This is also a helpful filter for those things you “got such a great deal on.” If you were faced with the decision to buy the item again today, at full price, would you? If you wouldn’t pay full price for the item now, then it clearly isn’t valuable to you and shouldn’t be clogging up your home. Just admit you were only attracted to the item because of the deal, then let it go.
Anything unopened or with a price tag still attached obviously never found a purpose in my home. I think we’ve all brought home clothes, decor, and other knick knacks that we never ended up using or were too lazy to return to the store. I donated anything unopened or unused.
One thing I noticed when I started decluttering was all the duplicate items we had. Seriously, how many sets of sheets do we need for each bed?
I remember when we moved from our first home to our second, we went through all of our stuff and got rid of duplicates. Our kitchen cupboards were loaded with doubles of everything from our bachelor and bachelorette days. We didn’t need two toasters, two blenders, and two mis-matched sets of dinnerware. We kept the ones that were in the best condition and got rid of the duplicates.
I think it’s also important to notice when one new item can replace multiple old items. We used to make smoothies with a NutriBullet (which didn’t last very long). A year and a half ago we upgraded to the Ninja Kitchen System (which we love). At the time, I put the NutriBullet in the cupboard just in case. A few weeks ago, I was decluttering in the kitchen and realized not only could I finally get rid of the NutriBullet (which hasn’t been touched since we got the Ninja), but I could also get rid of the blender and food processor. The Ninja system does it all better than our old individual appliances.
This year when we were trying to decide what to get my in-laws for Christmas, I noticed all the small appliances littering their countertop and it first thought, they don’t need anything for the kitchen. But then we were trying to make green smoothies with my mother-in-laws NutriBullet and it was leaking all over the place. The smoothie came out chunky and it was no wonder she told us she stopped drinking green smoothies. We got them the Ninja so they could get rid of half their small appliances and make smoothies that taste good. It was the gift of health and decluttering all wrapped up in one small appliance.
3. Keep It Simple (and Fun), Silly
Decluttering takes time and mental energy. To avoid being completely drained by the process, you have to remove as many obstacles as possible. You need to keep the process simple enough to do on autopilot. The filters above are a good place to start, but there’s more you can do to streamline the whole operation.
- Keep bags and boxes on hand for trash and donations. I use large black garbage bags for clothing donations. I like brown paper bags for donating housewares, unless they are heavy or breakable, then I use small moving boxes (leftovers from when we moved in here). I also use a black garbage bag for trash. Everything goes immediately in a bag. I don’t make donation piles that I have to later bag up.
- Take note of donations. I keep a blank piece of paper on a clipboard so I can write down every item I’m donating. When I get the donation receipt, I staple it to the list and file it for taxes.
- Put donations directly in the car. Again, no piles around the house. When I finish decluttering an area, all the bags and boxes of donations go immediately in my car. I may not make it to Goodwill the same day, but at least I get everything out of the house. We have a Goodwill close by and it only takes five minutes to drop off a trunk full, so I swing by the next time I’m out running errands.
- Look for free donation pickup services. We just used Salvation Army (SATruck.org) for the first time, because we had some large furniture to donate that we couldn’t move ourselves. We filled out a quick form online and chose our pick up date. Just beware what they will take is at the driver’s discretion. If they don’t think it will be easy to sell (scratched, dented, or cheap), they won’t take it. We successfully donated the large desk and bookshelf unit from my husband’s office (making way for standing desks) and a small white student’s desk. We wanted to donate the solid oak table from our laundry room, but because it has one large scratch on top, the driver wouldn’t take it. Since it’s solid wood, I was shocked, but it’s up to the driver. It was still nice to get everything else picked up for free. I know my parents have used Salvation Army pickup several times to take everything leftover at the end of their garage sales.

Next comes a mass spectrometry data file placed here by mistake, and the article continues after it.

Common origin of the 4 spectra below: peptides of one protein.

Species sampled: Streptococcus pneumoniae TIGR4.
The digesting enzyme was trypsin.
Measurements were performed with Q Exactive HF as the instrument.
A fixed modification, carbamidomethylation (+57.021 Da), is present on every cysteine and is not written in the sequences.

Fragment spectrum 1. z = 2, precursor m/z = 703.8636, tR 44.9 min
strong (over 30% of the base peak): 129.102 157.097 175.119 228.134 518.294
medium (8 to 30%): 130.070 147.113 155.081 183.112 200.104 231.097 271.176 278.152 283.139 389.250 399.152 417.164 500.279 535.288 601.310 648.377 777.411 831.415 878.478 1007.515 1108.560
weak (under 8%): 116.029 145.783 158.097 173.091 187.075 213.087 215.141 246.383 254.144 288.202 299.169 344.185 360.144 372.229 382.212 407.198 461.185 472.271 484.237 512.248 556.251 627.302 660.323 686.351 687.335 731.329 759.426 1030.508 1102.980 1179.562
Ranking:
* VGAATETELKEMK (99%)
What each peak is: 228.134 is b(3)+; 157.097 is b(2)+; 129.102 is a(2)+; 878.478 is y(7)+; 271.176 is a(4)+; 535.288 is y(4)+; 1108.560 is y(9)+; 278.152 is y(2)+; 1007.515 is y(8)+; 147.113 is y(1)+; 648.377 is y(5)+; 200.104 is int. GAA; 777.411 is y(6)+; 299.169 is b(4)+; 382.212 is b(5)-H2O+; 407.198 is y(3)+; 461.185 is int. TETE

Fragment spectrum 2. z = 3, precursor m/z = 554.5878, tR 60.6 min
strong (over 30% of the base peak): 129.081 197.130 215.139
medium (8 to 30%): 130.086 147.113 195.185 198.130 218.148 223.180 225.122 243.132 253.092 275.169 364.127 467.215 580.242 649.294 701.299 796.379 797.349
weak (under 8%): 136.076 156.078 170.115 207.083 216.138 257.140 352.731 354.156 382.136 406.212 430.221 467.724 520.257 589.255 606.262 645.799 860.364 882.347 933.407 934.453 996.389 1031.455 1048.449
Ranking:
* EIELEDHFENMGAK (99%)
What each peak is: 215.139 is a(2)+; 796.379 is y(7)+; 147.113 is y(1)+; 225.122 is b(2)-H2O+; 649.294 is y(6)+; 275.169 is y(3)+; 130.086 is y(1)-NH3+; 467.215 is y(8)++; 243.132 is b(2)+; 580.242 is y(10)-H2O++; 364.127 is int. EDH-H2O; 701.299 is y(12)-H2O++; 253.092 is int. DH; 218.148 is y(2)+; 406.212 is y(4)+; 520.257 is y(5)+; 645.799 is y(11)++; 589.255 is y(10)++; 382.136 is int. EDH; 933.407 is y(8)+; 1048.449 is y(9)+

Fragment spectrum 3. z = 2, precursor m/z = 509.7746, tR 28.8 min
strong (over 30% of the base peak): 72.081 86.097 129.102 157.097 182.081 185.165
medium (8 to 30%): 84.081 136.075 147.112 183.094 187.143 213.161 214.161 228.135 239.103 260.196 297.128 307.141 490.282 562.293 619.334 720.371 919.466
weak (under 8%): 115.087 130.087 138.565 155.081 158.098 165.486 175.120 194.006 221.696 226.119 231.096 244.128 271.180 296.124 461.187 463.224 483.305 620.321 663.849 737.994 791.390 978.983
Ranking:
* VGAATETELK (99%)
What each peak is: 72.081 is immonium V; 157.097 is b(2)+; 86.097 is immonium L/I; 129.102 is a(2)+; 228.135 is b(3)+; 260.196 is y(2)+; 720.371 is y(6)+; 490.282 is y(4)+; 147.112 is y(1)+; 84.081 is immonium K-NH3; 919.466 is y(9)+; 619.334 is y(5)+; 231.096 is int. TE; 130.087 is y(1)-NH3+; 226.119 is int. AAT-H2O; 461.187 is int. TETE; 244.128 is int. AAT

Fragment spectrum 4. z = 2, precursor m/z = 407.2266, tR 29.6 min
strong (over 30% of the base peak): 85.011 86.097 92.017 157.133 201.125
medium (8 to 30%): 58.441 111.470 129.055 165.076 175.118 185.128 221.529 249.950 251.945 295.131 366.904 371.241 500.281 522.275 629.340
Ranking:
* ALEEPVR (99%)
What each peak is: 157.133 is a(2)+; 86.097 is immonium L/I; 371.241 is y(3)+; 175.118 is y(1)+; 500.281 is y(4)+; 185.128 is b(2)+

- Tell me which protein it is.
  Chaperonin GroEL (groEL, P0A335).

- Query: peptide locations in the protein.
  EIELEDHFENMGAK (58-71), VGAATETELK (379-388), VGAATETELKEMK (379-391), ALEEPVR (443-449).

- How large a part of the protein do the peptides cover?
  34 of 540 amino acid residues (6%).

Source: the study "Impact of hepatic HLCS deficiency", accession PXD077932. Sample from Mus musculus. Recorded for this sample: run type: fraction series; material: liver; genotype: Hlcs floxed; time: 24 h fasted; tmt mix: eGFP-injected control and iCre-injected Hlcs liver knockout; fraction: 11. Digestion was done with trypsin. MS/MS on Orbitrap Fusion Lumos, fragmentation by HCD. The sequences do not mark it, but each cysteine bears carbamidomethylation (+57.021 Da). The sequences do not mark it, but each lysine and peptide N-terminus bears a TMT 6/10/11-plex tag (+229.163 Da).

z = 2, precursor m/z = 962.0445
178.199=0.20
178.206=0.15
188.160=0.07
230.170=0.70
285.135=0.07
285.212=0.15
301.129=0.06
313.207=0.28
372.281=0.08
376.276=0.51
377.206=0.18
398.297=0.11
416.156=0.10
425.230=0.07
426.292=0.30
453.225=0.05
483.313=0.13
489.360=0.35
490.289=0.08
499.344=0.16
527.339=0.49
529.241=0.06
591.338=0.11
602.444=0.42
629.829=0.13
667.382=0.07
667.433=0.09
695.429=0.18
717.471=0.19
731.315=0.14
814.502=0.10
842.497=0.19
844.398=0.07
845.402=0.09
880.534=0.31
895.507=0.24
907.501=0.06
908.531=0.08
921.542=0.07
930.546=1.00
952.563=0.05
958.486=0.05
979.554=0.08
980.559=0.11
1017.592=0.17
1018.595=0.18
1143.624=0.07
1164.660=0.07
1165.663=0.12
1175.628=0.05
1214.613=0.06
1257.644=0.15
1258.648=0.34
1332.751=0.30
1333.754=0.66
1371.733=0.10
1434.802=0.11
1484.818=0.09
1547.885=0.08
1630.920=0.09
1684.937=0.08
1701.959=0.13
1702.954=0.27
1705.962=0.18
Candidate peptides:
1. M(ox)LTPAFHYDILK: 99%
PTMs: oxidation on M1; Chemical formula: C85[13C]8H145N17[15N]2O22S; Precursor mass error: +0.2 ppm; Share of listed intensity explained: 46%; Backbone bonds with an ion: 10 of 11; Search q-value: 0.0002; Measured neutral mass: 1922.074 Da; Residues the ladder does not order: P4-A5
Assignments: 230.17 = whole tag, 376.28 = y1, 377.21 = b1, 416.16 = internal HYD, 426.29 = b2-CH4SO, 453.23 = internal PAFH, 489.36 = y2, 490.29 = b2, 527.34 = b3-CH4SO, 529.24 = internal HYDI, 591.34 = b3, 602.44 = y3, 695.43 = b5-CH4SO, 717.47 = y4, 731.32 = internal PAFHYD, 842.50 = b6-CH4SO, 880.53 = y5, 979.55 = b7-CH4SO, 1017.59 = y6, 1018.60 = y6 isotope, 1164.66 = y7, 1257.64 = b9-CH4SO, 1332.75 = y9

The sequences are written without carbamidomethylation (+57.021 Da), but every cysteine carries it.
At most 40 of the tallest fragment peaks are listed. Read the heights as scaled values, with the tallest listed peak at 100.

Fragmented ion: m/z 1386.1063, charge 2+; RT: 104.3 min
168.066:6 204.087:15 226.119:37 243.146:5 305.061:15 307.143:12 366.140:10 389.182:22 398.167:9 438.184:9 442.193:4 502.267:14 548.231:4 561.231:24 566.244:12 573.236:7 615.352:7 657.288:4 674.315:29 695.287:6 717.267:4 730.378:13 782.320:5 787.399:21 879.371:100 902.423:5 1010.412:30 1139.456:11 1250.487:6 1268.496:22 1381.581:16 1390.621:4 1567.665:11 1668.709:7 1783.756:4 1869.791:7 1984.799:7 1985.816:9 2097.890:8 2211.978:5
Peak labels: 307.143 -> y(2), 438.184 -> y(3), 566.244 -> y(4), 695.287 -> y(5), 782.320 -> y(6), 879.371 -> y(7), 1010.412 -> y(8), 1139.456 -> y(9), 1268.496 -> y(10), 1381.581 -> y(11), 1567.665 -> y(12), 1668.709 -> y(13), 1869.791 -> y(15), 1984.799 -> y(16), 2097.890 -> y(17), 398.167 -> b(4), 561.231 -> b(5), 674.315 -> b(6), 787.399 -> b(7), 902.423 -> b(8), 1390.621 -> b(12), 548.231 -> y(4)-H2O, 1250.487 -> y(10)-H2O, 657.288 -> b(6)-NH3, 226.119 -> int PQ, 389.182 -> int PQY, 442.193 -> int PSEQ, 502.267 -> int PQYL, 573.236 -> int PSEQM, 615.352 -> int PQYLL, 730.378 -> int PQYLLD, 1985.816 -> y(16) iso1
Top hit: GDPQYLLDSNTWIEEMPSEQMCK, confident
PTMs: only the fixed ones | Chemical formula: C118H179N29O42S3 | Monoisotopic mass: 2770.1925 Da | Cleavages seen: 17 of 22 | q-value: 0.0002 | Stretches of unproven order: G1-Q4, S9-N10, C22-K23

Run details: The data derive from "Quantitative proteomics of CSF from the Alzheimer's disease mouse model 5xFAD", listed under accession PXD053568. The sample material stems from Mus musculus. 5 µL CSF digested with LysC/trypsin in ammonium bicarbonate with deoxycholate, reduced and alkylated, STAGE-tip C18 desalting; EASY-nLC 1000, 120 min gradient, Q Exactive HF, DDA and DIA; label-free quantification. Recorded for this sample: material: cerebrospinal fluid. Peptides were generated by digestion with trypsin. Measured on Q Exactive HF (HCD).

- Have a ton of garbage? Get a Bagster. We used a Bagster for the first time last year and it was awesome. We did a spring cleaning of our garage and got rid of a lot of scrap materials and broken items we couldn’t donate. It was so convenient to put everything in the Bagster at the end of our driveway. Then I was able to schedule a pickup within three days of filling the Bagster. They picked it up curbside with a cool truck crane. We initially had trouble finding these at our local Home Depot, and sometimes they are sold out, so it’s easier to get a Bagster online. We just bought another one to keep on hand for our upcoming garage clean out. The Bagster is under $30 and you don’t pay for pickup until you schedule a pickup online. It’s more convenient—you schedule and pay for pickup online—and far less expensive then a full dumpster rental.
- Make decluttering a habit. I’ve started incorporating decluttering into my regular cleaning chores. For example, when I clean the bathroom, I do a quick decluttering of the drawers and cupboards. When I put clothes away, I pull out any clothes that are damaged, outgrown, or out of season. By keeping a watchful eye on clutter, I don’t think we’ll ever have to do a big purge again.
One other thing I try to do as much as possible is make decluttering fun. On The Lively Show (one of my fave podcasts), Jess talks often about making everything as pleasurable as possible. She did a great two-part series with Alissa Vitti on embodying pleasure in our daily lives (and no, it’s not all about sex or food). I love keeping pleasure in mind when I’m doing chores. So when I set off on decluttering, I thought how can I make this more pleasurable?
There are three main ways I make decluttering more enjoyable:
- Listening to podcasts while I work or putting a record on if I’m near the living room.
- Having a beverage near by—my drinks of choice are water, Zevia rootbeer, or a Skinny Vanilla Latte if I need a boost.
- Getting a helping hand. I take every opportunity to involve my husband, kids, or sister in my decluttering adventures. It goes by faster and is more fun with help. I’ve also recruited my kids for help with toy decluttering. On occasion, I’ve paid them a modest amount per bag of toys they are willing to donate. I figure with what they earn, they can buy one new toy, while I can get rid of bags full of toys they no longer play with. My seven year old is still a bit of a hoarder, but my nine year old is a decluttering ninja now.
Have you started spring cleaning and decluttering? I’d love to know your tips for making decluttering less of a drag. Please share in the comments below.